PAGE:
Would-be Accessories: Completing the ensemble would require a few additional pieces. Over a skullcap, men would wear a turban colored to compliment the rest of the clothing, often with tiraz -embellished ends. A belt or sash would not be out of place around the waist, but is not required. Shoes could be plain thong sandals, “ballet” type slippers (see fig. 5), or soft leather short boots. A rectangular wrap would be expected in any sort of formal setting. Finally, all well-dressed men carried a mandil, or handkerchief. The mandil might be tucked into the belt or the sleeve, or simply carried in the hand.

Notes—color choice: Black is a rare color in the Fatimid period, likely because it was the royal color of a rival Caliphate. It is, though, still recorded as a color used for clothing in Fatimid trousseaux, according to Stillman.

Figure 5 1200's illumination. Note
red lining. Bibliotheque Nationale, Paris.
MS Arabe 5847 fol 4v, detail.

Fiber choice: Wool commodities in the Fatimid period were a distant second to linen, but well ahead of silk and cotton, according to S.D. Goitein in his six-volume tome on Mediterranean culture. Examples of fine woolen fabrics have been excavated from the Naqlun cemetery sites in the last decade.

Adornment: Tiraz (inscribed and adorned textiles) in this period were quite varied. While tiraz originally featured formulaic text, over time the inscriptions became less important and pseudo-script became acceptable. It came to follow that increasingly elaborate decoration became the focus, according to Paula Sanders. Tiraz could be woven, embroidered, or painted on to fabrics. Extant tiraz are housed in museums all over the world; a good selection of images can be found at the website Museums with No Frontiers.

Additional embroidered decoration on these garments were inspired by an extant tunic featured in Marianne Ellis’s affordable photo book Embroideries and Samplers from Islamic Egypt (see fig. 1).
Figure 6 Fatimid man. Museo Nazionale de San Matteo, no. 130.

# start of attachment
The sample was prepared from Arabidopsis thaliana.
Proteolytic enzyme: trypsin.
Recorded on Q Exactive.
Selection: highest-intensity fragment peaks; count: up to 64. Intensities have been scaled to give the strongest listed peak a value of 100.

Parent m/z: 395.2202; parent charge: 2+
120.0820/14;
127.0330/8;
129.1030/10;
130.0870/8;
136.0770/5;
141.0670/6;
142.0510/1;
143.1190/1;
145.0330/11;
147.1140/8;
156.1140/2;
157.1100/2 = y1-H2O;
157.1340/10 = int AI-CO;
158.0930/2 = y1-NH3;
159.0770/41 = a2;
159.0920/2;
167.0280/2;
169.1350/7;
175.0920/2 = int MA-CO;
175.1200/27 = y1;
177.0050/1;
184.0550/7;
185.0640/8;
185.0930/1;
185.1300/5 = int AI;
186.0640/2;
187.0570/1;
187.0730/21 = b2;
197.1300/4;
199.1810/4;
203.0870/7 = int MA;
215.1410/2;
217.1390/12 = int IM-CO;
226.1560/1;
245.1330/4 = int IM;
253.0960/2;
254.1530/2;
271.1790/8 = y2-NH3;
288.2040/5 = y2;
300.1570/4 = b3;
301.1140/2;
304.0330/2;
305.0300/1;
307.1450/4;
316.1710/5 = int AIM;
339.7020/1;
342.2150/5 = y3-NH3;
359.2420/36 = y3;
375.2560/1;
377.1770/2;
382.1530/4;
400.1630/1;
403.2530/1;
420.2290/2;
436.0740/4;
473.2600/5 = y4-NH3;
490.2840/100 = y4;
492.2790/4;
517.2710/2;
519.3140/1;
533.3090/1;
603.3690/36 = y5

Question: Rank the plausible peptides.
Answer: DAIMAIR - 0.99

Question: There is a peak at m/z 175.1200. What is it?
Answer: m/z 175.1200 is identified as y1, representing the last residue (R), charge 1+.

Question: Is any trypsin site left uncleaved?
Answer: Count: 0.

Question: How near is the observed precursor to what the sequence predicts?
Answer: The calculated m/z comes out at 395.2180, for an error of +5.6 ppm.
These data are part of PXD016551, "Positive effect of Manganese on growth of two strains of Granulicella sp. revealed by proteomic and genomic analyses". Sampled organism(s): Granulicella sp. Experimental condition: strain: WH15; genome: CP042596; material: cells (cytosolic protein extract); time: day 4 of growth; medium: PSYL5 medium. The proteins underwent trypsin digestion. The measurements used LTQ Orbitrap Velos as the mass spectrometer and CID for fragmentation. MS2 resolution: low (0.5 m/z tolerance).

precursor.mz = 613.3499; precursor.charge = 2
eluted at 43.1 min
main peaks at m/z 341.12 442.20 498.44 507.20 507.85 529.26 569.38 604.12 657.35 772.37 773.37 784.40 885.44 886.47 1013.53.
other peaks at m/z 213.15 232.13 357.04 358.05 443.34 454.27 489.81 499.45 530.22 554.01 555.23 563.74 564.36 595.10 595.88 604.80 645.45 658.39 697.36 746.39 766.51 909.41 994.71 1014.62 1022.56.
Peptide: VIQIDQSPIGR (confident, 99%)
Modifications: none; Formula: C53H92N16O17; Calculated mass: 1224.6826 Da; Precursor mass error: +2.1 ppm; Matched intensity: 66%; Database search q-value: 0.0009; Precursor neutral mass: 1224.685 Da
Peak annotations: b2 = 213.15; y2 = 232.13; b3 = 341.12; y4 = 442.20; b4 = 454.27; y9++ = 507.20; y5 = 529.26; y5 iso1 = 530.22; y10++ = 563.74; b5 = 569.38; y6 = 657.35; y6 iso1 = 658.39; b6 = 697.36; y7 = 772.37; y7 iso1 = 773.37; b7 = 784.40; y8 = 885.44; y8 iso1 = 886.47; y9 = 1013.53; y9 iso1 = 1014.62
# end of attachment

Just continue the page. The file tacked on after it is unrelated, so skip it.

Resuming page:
Matching fabrics: Extant records show that matched ensembles were quite popular in the Fatimid period. Called hulla, these could include two to eight garments, some of which would be headwear.  Unfortunately, figural imagery from the Fatimid period doesn’t include illuminations. The readily available illuminated manuscripts, from a later time period, are mostly based on the same secular tale; thus featuring recurring images—all with white trousers. Garments for the lower body are seldom discussed in period writings, and few actual articles have been preserved.

Works Cited

Czaja-Szewczak, B., "Burial Tunics from Naqlun", PAM XIV, Reports 2002 (2003), 177-184.

Ellis, Marianne. Embroideries and Samplers from Islamic Egypt. Ashmolean  Museum/University of Oxford, 2001.

Goitein SD. A Mediterranean Society: The Jewish Communities of the Arab World as Portrayed in the Documents of the Cairo Geniza. Vol. 1. Berlkey and Los Angeles: University of California Press, 1967.

Mellor, Charles. "Salwar." http://home.earthlink.net/~lilinah/Rashid/salwar.gif (accessed 10/08/2009).

Sanders, Paula. "Robes of Honor in Fatimid Egypt." in Robes and Honor: The Medieval World of Investiture. Edited by Steward Gordon. New York: Palgrave, 2001. 225-239.

Stillman, Yedida K. "Female Attire of Medieval Egypt: According to the Trousseau Lists and Cognate Material from the Cairo Geniza." Ph.D., University of Chicago, 1972. Chicago: unpublished.